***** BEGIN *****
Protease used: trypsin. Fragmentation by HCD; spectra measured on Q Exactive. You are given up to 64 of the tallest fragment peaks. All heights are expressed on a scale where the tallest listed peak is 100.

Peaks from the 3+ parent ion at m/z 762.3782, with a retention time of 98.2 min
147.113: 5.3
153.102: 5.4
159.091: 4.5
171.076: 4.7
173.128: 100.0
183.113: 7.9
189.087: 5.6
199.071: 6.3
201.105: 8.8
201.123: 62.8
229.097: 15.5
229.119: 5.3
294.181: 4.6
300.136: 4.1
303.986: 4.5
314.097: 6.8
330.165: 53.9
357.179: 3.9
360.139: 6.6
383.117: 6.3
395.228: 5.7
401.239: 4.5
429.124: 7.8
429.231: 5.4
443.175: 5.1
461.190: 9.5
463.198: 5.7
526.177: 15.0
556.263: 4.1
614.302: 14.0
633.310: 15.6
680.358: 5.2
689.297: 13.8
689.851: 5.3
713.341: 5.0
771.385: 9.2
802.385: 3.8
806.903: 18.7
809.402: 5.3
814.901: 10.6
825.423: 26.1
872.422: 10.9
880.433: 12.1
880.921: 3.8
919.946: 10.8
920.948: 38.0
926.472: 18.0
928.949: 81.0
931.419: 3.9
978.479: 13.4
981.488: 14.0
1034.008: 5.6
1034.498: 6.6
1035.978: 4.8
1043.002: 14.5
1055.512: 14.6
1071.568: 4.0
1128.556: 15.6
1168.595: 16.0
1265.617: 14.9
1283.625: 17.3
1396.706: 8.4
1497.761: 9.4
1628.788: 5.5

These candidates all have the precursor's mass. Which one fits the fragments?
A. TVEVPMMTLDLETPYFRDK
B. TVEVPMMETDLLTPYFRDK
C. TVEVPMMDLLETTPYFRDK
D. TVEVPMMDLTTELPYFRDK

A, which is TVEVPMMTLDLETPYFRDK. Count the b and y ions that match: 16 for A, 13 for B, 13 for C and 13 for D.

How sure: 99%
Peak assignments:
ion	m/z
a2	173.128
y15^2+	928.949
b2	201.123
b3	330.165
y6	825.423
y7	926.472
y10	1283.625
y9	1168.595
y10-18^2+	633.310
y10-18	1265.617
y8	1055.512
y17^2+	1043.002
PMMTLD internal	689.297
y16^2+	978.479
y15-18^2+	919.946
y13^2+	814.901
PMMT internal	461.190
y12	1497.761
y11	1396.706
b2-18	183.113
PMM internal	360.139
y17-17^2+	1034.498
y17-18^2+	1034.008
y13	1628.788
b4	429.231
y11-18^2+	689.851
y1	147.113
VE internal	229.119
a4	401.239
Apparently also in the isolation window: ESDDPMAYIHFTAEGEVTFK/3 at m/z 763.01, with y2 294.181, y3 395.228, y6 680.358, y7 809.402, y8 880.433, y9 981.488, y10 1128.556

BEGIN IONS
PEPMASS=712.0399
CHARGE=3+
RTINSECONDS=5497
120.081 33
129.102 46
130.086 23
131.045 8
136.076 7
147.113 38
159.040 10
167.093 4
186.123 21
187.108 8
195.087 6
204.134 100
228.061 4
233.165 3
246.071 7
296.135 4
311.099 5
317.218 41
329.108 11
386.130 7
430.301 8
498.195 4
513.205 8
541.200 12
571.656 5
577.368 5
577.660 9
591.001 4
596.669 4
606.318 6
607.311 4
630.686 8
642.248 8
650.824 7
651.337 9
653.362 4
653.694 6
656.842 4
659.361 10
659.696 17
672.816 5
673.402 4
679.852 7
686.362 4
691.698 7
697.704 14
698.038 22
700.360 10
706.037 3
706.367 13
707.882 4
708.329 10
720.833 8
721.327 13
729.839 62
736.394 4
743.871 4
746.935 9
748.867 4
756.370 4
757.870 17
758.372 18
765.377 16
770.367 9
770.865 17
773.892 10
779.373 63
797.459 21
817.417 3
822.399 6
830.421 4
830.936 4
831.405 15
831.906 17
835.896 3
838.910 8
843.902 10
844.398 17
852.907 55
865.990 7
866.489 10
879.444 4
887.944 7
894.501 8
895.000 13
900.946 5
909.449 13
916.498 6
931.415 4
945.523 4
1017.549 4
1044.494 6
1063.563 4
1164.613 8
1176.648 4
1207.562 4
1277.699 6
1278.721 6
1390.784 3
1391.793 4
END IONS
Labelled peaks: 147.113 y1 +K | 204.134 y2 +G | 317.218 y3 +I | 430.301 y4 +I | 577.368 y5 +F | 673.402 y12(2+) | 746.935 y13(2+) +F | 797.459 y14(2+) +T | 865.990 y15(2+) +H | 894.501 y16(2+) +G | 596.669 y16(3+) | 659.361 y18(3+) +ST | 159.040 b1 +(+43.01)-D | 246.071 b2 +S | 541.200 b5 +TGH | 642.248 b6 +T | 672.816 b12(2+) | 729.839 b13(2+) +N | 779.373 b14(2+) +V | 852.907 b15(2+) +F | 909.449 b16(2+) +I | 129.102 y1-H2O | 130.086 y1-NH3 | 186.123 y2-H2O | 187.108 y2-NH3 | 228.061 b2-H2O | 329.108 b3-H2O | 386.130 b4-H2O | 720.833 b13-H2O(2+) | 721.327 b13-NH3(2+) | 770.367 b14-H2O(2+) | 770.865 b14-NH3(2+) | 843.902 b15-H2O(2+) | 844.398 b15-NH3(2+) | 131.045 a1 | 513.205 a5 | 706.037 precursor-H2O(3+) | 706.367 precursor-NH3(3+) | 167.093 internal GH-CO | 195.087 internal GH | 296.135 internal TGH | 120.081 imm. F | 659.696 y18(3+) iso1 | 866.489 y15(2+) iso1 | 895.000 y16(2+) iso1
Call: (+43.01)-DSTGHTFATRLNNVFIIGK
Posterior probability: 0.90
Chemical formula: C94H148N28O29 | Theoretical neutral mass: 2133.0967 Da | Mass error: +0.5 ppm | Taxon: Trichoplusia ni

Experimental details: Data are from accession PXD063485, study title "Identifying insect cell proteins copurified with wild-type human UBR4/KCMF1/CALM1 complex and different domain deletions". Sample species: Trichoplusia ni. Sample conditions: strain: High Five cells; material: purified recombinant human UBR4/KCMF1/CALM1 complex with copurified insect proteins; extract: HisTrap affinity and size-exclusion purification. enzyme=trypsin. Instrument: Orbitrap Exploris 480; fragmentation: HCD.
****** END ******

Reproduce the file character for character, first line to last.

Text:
Protease used: trypsin. Fragmentation by HCD; spectra measured on Q Exactive. You are given up to 64 of the tallest fragment peaks. All heights are expressed on a scale where the tallest listed peak is 100.

Peaks from the 3+ parent ion at m/z 762.3782, with a retention time of 98.2 min
147.113: 5.3
153.102: 5.4
159.091: 4.5
171.076: 4.7
173.128: 100.0
183.113: 7.9
189.087: 5.6
199.071: 6.3
201.105: 8.8
201.123: 62.8
229.097: 15.5
229.119: 5.3
294.181: 4.6
300.136: 4.1
303.986: 4.5
314.097: 6.8
330.165: 53.9
357.179: 3.9
360.139: 6.6
383.117: 6.3
395.228: 5.7
401.239: 4.5
429.124: 7.8
429.231: 5.4
443.175: 5.1
461.190: 9.5
463.198: 5.7
526.177: 15.0
556.263: 4.1
614.302: 14.0
633.310: 15.6
680.358: 5.2
689.297: 13.8
689.851: 5.3
713.341: 5.0
771.385: 9.2
802.385: 3.8
806.903: 18.7
809.402: 5.3
814.901: 10.6
825.423: 26.1
872.422: 10.9
880.433: 12.1
880.921: 3.8
919.946: 10.8
920.948: 38.0
926.472: 18.0
928.949: 81.0
931.419: 3.9
978.479: 13.4
981.488: 14.0
1034.008: 5.6
1034.498: 6.6
1035.978: 4.8
1043.002: 14.5
1055.512: 14.6
1071.568: 4.0
1128.556: 15.6
1168.595: 16.0
1265.617: 14.9
1283.625: 17.3
1396.706: 8.4
1497.761: 9.4
1628.788: 5.5

These candidates all have the precursor's mass. Which one fits the fragments?
A. TVEVPMMTLDLETPYFRDK
B. TVEVPMMETDLLTPYFRDK
C. TVEVPMMDLLETTPYFRDK
D. TVEVPMMDLTTELPYFRDK

A, which is TVEVPMMTLDLETPYFRDK. Count the b and y ions that match: 16 for A, 13 for B, 13 for C and 13 for D.

How sure: 99%
Peak assignments:
ion	m/z
a2	173.128
y15^2+	928.949
b2	201.123
b3	330.165
y6	825.423
y7	926.472
y10	1283.625
y9	1168.595
y10-18^2+	633.310
y10-18	1265.617
y8	1055.512
y17^2+	1043.002
PMMTLD internal	689.297
y16^2+	978.479
y15-18^2+	919.946
y13^2+	814.901
PMMT internal	461.190
y12	1497.761
y11	1396.706
b2-18	183.113
PMM internal	360.139
y17-17^2+	1034.498
y17-18^2+	1034.008
y13	1628.788
b4	429.231
y11-18^2+	689.851
y1	147.113
VE internal	229.119
a4	401.239
Apparently also in the isolation window: ESDDPMAYIHFTAEGEVTFK/3 at m/z 763.01, with y2 294.181, y3 395.228, y6 680.358, y7 809.402, y8 880.433, y9 981.488, y10 1128.556

BEGIN IONS
PEPMASS=712.0399
CHARGE=3+
RTINSECONDS=5497
120.081 33
129.102 46
130.086 23
131.045 8
136.076 7
147.113 38
159.040 10
167.093 4
186.123 21
187.108 8
195.087 6
204.134 100
228.061 4
233.165 3
246.071 7
296.135 4
311.099 5
317.218 41
329.108 11
386.130 7
430.301 8
498.195 4
513.205 8
541.200 12
571.656 5
577.368 5
577.660 9
591.001 4
596.669 4
606.318 6
607.311 4
630.686 8
642.248 8
650.824 7
651.337 9
653.362 4
653.694 6
656.842 4
659.361 10
659.696 17
672.816 5
673.402 4
679.852 7
686.362 4
691.698 7
697.704 14
698.038 22
700.360 10
706.037 3
706.367 13
707.882 4
708.329 10
720.833 8
721.327 13
729.839 62
736.394 4
743.871 4
746.935 9
748.867 4
756.370 4
757.870 17
758.372 18
765.377 16
770.367 9
770.865 17
773.892 10
779.373 63
797.459 21
817.417 3
822.399 6
830.421 4
830.936 4
831.405 15
831.906 17
835.896 3
838.910 8
843.902 10
844.398 17
852.907 55
865.990 7
866.489 10
879.444 4
887.944 7
894.501 8
895.000 13
900.946 5
909.449 13
916.498 6
931.415 4
945.523 4
1017.549 4
1044.494 6
1063.563 4
1164.613 8
1176.648 4
1207.562 4
1277.699 6
1278.721 6
1390.784 3
1391.793 4
END IONS
Labelled peaks: 147.113 y1 +K | 204.134 y2 +G | 317.218 y3 +I | 430.301 y4 +I | 577.368 y5 +F | 673.402 y12(2+) | 746.935 y13(2+) +F | 797.459 y14(2+) +T | 865.990 y15(2+) +H | 894.501 y16(2+) +G | 596.669 y16(3+) | 659.361 y18(3+) +ST | 159.040 b1 +(+43.01)-D | 246.071 b2 +S | 541.200 b5 +TGH | 642.248 b6 +T | 672.816 b12(2+) | 729.839 b13(2+) +N | 779.373 b14(2+) +V | 852.907 b15(2+) +F | 909.449 b16(2+) +I | 129.102 y1-H2O | 130.086 y1-NH3 | 186.123 y2-H2O | 187.108 y2-NH3 | 228.061 b2-H2O | 329.108 b3-H2O | 386.130 b4-H2O | 720.833 b13-H2O(2+) | 721.327 b13-NH3(2+) | 770.367 b14-H2O(2+) | 770.865 b14-NH3(2+) | 843.902 b15-H2O(2+) | 844.398 b15-NH3(2+) | 131.045 a1 | 513.205 a5 | 706.037 precursor-H2O(3+) | 706.367 precursor-NH3(3+) | 167.093 internal GH-CO | 195.087 internal GH | 296.135 internal TGH | 120.081 imm. F | 659.696 y18(3+) iso1 | 866.489 y15(2+) iso1 | 895.000 y16(2+) iso1
Call: (+43.01)-DSTGHTFATRLNNVFIIGK
Posterior probability: 0.90
Chemical formula: C94H148N28O29 | Theoretical neutral mass: 2133.0967 Da | Mass error: +0.5 ppm | Taxon: Trichoplusia ni

Experimental details: Data are from accession PXD063485, study title "Identifying insect cell proteins copurified with wild-type human UBR4/KCMF1/CALM1 complex and different domain deletions". Sample species: Trichoplusia ni. Sample conditions: strain: High Five cells; material: purified recombinant human UBR4/KCMF1/CALM1 complex with copurified insect proteins; extract: HisTrap affinity and size-exclusion purification. enzyme=trypsin. Instrument: Orbitrap Exploris 480; fragmentation: HCD.